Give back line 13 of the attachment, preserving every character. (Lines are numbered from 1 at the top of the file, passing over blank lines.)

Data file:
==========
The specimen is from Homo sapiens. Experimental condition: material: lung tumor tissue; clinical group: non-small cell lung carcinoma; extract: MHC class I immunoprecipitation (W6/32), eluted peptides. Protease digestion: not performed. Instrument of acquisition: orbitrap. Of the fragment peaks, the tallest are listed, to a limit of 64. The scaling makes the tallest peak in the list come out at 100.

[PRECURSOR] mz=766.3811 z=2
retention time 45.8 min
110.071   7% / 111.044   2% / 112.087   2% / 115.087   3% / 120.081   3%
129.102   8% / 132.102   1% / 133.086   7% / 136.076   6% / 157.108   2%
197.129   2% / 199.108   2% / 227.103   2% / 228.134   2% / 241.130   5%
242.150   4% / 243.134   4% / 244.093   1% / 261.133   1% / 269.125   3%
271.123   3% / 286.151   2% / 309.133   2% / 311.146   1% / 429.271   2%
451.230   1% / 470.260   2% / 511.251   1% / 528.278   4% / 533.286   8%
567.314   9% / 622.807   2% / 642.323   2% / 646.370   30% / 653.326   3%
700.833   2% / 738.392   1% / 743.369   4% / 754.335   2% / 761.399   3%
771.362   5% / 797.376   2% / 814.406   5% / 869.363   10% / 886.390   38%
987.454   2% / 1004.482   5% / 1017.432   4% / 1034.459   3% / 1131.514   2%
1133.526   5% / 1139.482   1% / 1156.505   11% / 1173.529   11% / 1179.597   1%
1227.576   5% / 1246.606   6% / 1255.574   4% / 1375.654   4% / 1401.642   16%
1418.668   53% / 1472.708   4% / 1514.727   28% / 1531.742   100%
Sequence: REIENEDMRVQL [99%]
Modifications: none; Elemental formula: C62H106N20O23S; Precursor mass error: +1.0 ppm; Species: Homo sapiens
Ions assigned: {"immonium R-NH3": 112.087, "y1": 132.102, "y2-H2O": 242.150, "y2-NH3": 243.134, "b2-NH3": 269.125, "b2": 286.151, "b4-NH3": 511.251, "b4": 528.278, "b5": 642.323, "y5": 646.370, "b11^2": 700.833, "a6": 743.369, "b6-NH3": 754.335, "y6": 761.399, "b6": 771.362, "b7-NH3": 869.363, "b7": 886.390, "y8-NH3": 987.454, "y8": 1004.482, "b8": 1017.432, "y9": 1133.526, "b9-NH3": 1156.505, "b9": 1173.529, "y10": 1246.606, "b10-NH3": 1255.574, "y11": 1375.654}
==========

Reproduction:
987.454   2% / 1004.482   5% / 1017.432   4% / 1034.459   3% / 1131.514   2%